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Friday, April 29, 2011

Ghent--Boating







GHENT—BOATING

I had planned to spend my final day in Flanders in Antwerp, touring the city by myself, and finding a good restaurant for the evening. But when Tom van de Voorde invited me to his home, I really could not turn that offer down to see Ghent and, in particular, the Ghent altarpiece in the Cathedral there.

I left the city by train early in the morning, again walking, this time back to the train station. But at least I didn’t have my large “auntie” suitcase with me (I've joked elsewhere that traveling with my large suitcase was like taking a trip with a large maiden aunt), and I felt relatively lightweight and was prepared to enjoy the day.

Once in Ghent, I thought that I might be able to walk to Tom’s house, but after asking a couple of people for directions, I realized it was quite a distance, and took the streetcar instead. Fortunately, once I was told which car to take and at what stop to exit, the trip was an easy one, and I found Tom in his beautiful apartment which faced one of Ghent’s many canals.

Tom served coffee and showed me his quite extensive poetry collection before we set off, stopping by a pleasant restaurant near the main center of Ghent where I had a salad and wolfish, also known as Seawolf.

Tom suggested that we take a boat trip around the center-city canals, and I, loving all sorts of water travel, didn’t dare to tell him that such a trip in the hot sun would turn me bright red.

The tour, led by a friend of his and his wife’s, was a beautiful one, and I thoroughly enjoyed it, despite that my face, arms, and other exposed body parts were all in a blush. Sites along the way were the old castle, the only wooden house in a city of brick and stone buildings, and views of the absolutely beautiful guild halls. There’s something incomparable to slowly gliding along beside the streets, observing the city en route.

Next stop was the cathedral, where Tom told me a kind of horrifying story, funny nonetheless. Much of the beautiful white marble work, including the sculpture and tomb of Bishop Triest inside St. Bavo’s Cathedral (Sint-Baafskathedraal) was created by the then-renowned Flemish artist Jerome Duquesnoy, the younger. Throughout the period of installing his sculptures, he commanded that they be kept from public view by large hanging canvases and arras. One day, however, a guard dared peek into the area where the artist was working, only to discover Duquesnoy sodomizing a young boy, his model and assistant. The city elders where outranged, and he was soon after tried, set upon a pyre and burned to death in the large square outside the building.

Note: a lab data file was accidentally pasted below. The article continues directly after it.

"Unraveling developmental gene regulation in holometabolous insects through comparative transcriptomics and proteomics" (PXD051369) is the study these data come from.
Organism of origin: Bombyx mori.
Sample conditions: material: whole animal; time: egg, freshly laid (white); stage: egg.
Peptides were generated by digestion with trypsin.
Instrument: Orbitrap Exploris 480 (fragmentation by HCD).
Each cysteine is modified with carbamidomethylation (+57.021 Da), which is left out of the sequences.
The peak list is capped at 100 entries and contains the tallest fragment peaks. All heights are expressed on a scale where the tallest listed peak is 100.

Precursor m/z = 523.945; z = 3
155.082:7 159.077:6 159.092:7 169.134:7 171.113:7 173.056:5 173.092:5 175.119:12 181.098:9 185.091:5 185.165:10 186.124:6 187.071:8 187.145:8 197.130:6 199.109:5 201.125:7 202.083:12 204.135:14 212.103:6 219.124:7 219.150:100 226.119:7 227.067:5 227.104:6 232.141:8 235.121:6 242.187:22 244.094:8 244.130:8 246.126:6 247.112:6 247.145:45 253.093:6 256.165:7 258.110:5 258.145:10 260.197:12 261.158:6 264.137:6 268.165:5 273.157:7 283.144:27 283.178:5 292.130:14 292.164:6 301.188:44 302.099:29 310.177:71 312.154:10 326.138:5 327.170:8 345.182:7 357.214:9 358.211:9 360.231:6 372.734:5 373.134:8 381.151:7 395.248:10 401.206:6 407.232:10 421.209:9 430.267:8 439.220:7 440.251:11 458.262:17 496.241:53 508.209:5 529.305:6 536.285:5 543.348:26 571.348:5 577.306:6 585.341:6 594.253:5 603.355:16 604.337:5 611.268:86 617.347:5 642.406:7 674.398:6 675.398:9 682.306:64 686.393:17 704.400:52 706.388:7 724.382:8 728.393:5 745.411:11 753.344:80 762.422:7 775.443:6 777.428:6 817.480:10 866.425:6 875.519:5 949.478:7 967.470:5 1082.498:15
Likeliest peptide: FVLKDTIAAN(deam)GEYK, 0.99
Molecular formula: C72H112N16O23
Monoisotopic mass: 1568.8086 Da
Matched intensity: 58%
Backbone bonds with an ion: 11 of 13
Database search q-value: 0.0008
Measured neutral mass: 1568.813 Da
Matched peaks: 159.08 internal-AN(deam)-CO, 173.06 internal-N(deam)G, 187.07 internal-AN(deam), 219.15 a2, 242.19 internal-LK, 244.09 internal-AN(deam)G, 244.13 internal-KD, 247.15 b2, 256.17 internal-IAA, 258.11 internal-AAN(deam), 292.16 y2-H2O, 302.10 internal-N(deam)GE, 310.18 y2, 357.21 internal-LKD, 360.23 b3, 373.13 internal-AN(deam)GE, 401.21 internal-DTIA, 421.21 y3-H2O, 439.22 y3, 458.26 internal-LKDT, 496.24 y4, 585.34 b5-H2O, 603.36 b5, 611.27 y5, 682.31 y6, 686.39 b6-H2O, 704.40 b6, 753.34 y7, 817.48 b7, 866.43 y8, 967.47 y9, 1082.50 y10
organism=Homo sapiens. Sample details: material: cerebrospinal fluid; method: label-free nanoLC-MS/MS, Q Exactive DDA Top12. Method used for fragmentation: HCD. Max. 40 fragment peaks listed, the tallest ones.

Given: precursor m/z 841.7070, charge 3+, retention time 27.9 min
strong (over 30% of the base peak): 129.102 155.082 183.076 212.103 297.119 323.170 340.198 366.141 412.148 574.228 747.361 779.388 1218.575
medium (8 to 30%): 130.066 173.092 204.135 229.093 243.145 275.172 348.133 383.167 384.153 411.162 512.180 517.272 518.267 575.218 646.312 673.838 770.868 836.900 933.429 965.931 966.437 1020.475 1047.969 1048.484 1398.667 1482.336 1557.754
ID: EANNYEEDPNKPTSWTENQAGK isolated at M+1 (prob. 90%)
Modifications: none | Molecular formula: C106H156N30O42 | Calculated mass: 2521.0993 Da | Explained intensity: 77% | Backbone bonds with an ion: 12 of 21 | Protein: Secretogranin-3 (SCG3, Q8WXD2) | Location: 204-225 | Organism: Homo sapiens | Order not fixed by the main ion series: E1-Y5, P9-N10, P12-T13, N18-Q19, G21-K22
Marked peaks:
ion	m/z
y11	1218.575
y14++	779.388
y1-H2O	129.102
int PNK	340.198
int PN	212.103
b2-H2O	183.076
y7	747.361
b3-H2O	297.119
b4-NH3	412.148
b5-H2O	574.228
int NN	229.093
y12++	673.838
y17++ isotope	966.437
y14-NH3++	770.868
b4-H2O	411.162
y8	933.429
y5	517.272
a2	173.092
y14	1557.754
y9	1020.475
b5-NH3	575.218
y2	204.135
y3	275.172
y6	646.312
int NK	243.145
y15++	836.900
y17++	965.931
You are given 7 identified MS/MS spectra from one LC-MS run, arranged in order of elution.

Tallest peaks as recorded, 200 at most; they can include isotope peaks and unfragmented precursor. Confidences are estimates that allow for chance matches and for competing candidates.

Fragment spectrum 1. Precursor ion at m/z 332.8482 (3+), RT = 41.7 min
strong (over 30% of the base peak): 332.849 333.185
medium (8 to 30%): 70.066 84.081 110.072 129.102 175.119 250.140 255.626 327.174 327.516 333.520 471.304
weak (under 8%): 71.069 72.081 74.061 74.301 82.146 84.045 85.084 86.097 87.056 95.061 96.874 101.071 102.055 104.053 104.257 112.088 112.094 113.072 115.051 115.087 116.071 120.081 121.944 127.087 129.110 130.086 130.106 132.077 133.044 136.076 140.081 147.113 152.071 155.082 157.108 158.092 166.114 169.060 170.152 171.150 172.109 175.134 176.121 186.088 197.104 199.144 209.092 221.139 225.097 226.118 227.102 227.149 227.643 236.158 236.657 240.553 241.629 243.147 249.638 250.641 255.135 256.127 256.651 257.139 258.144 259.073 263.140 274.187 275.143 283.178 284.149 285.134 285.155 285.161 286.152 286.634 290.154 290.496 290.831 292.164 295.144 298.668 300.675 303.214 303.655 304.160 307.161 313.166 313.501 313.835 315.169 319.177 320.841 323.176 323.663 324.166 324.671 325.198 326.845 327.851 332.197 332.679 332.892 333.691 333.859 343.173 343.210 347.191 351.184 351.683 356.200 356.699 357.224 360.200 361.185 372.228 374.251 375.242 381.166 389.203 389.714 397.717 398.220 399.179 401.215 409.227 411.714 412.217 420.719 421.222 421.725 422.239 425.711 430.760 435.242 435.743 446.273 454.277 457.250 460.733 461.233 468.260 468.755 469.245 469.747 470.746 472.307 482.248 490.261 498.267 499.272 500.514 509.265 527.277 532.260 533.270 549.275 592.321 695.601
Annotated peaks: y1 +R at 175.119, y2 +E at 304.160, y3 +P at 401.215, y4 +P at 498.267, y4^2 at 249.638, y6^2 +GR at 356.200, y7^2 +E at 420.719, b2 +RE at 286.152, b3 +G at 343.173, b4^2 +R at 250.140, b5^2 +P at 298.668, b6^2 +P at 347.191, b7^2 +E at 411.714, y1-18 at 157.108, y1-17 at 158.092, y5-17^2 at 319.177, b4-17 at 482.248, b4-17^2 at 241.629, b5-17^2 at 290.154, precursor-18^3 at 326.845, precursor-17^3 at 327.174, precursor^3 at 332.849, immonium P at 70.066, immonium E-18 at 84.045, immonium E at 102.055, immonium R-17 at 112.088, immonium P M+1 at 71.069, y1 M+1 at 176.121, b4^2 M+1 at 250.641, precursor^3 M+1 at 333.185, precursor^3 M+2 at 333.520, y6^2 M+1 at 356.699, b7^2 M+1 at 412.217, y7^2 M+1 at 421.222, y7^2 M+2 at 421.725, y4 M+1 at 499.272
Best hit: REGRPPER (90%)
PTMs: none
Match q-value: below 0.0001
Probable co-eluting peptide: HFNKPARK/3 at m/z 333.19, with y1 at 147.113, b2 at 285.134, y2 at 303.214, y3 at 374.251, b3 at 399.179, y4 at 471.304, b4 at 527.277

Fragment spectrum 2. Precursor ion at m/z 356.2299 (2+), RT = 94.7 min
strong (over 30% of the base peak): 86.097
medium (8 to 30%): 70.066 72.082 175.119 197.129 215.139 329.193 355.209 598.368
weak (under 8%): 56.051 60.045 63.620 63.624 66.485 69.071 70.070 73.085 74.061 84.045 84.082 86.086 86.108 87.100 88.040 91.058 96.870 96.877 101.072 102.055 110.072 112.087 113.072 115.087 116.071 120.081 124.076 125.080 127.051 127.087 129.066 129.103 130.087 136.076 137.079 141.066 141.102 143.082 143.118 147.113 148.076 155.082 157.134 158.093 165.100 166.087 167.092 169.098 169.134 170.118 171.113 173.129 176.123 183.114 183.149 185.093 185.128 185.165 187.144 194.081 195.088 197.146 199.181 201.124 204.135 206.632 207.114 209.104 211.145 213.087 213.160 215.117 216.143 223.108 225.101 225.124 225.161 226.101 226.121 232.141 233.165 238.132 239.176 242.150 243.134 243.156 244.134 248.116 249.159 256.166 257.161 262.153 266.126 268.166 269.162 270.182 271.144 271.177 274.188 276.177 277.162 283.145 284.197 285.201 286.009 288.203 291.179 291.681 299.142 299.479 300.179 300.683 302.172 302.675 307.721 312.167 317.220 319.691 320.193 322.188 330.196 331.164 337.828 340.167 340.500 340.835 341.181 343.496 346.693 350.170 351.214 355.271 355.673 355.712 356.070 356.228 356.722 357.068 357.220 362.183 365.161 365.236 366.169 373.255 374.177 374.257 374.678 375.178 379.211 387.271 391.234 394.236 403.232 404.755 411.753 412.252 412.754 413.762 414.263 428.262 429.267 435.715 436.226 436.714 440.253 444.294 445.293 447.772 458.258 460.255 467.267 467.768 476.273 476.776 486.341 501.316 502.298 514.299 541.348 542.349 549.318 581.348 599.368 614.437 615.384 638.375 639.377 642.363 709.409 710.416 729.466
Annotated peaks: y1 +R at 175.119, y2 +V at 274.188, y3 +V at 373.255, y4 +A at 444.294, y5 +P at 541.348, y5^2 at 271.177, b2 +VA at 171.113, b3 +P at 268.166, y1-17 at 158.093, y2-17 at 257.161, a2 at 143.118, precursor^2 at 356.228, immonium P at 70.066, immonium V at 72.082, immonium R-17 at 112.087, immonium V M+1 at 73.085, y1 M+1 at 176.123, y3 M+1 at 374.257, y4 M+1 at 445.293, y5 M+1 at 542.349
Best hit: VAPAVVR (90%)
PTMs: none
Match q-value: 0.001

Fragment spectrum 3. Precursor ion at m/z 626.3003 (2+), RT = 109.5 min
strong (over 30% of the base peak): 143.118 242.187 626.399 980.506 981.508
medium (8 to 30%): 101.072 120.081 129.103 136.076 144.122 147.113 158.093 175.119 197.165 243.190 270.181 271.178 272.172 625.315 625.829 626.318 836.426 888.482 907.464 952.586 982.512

The sculpture was lovely, as was the great P. P. Reubens painting “Saint Bavo Entering the Monastery.” But when we attempted to see the better known The Adoration of the Mystic Lamb by Hubert and Jan van Eyck, we found only one small section of it on view; it was evidently being treated for conservation. Outside the cathedral, in the square was a group singing English chanteys, attempting to stir up interest for the Ghent Opera’s new production of Benjamin Britten’s Billy Budd.

By this time I was quite exhausted, but Tom suggested we visit the nearby Flanders Poet’s House, a wonderful library containing every book of poetry published in Flanders in Dutch and in translations. Not even the well-run Poet’s House in New York can match the professionalism and complexity of this collection. I was enthralled and loved meeting the founder and the collection’s curator.

I was nearly crawling by this time, so painfully did my legs hurt. I cursed my my arthritic limbs, but I had enjoyed the entire day nonetheless. I took the train back to Antwerp, slowly transporting myself by foot, stopping along the way for a drink, to my hotel, collapsing into bed and a brief nap. I did venture out to De Markt, a nearby restaurant, later, where I inexplicably had a hankering for Italian food, and ordered up spaghetti.

Los Angeles, April 27, 2011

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